Tennessee Dixon Conjures Depression-Era Gravity


By Caleb Stanislaw: Rock / Alt-Rock Review

I’ve known Caleb “Tennessee” Dixon for some time, and I’ve always enjoyed his rootsy sound. Steeped in tradition, Tennessee Dixon pens thoughtful, soulful tunes that are down-home and genuine. Vocally, his delivery reminds me of depression-era country singers like Woody Guthrie and Jimmie Rodgers—occasionally his voice cracks pleasingly, tipping a hat to that heyday time of yodeling cowboy songs. Dixon lures you in closer to the campfire, lulled by the slow, methodical pulling of each rough narrative thread.

If songs are threads, then Dream up Over Yonder is the comfortable patchwork quilt grandad used to fall asleep with in his chair. This record embodies a stark southern feel. Held together with biscuit batter and washed down with a big glass of sweet tea, Dream up Over Yonder invites you in and urges you to get comfortable.

Never awkward, you sit and listen a minute and dangit, you like it. The first track, “I’m Coming to Take Her Home” invites you in with its Sunday gospel feel. The organ here sets a tone: these tunes are meditations on the simple things of life.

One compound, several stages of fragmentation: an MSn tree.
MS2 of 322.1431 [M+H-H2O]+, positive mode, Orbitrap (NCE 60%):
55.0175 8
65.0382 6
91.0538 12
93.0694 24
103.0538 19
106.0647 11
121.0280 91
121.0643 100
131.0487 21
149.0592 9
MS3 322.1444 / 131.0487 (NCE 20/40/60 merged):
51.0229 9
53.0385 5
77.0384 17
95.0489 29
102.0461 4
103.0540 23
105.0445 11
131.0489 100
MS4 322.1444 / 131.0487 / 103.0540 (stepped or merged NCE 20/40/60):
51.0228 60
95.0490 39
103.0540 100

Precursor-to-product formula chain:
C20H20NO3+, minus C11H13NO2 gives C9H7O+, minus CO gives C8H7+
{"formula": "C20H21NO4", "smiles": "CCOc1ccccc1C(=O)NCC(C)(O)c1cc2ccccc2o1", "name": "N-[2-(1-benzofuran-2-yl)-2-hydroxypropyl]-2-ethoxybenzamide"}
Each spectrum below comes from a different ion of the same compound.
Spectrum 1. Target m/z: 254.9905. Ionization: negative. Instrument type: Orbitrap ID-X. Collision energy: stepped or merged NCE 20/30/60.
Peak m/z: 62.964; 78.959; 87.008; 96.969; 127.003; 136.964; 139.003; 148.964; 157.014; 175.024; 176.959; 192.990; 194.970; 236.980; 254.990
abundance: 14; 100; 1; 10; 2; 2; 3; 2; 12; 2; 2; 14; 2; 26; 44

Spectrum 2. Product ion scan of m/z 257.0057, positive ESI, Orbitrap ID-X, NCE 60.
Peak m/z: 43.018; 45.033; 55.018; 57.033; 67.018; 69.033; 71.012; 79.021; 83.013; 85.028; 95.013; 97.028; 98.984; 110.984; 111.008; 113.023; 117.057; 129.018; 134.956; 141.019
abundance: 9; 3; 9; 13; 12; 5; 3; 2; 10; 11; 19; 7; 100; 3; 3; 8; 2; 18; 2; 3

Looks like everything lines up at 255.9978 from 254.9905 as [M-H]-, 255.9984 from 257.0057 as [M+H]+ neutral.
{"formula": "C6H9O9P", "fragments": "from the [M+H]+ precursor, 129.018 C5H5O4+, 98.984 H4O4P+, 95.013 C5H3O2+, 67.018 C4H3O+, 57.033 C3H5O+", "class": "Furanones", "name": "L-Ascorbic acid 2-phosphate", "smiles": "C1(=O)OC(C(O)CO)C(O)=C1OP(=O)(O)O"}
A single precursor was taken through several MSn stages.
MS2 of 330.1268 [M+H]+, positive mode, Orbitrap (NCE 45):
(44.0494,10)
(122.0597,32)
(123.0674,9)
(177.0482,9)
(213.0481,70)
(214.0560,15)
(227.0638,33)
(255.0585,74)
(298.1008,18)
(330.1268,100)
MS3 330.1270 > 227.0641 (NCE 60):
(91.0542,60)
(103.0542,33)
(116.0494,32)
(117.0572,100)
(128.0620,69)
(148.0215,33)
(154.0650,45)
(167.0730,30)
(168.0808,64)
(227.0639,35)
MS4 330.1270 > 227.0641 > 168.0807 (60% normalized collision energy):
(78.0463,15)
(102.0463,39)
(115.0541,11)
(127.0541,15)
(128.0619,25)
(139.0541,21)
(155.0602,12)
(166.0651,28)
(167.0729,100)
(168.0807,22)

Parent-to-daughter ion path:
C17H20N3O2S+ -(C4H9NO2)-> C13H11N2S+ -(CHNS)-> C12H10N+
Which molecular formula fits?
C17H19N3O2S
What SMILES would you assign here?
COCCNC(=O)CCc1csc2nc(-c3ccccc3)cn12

Each song seems to have been born and honed on a front porch. The only thing missing is someone playing the jug. The penultimate track “Honey, Won’t You Take Me Back” is perhaps the most upbeat song on the album. The classic trope of “rambling so long” doesn’t feel worn; Dixon makes it his own, and the listener can’t help but hope that he doesn’t make it home too soon.

For me, the most poignant moments came when I heard Luke McGlathery chiming in on harmony vocals. From a production standpoint, the harmonies are a smart choice that lends gravity and feeling to Dixon’s already heartfelt delivery. Context is everything, and given Luke’s recent challenges, these tunes pull at my heartstrings. Luke has a knack for sweetening what is already sweet, and here he makes good musical moments great.

Tennessee Dixon is a strong songwriter and he has cultivated a unique vocal style. But this record seems also to be a joint effort—Dixon has let the right musicians in close, and the songs are served well. Like one of Dixon’s characters, “I’m blinded by the gold and the fool in my soul,” but I know what I like, and I like Tennessee Dixon.

Checkout Tennessee Dixon’s Dream Up Over Yonder at https://tndixon.bandcamp.com/album/dream-up-over-yonder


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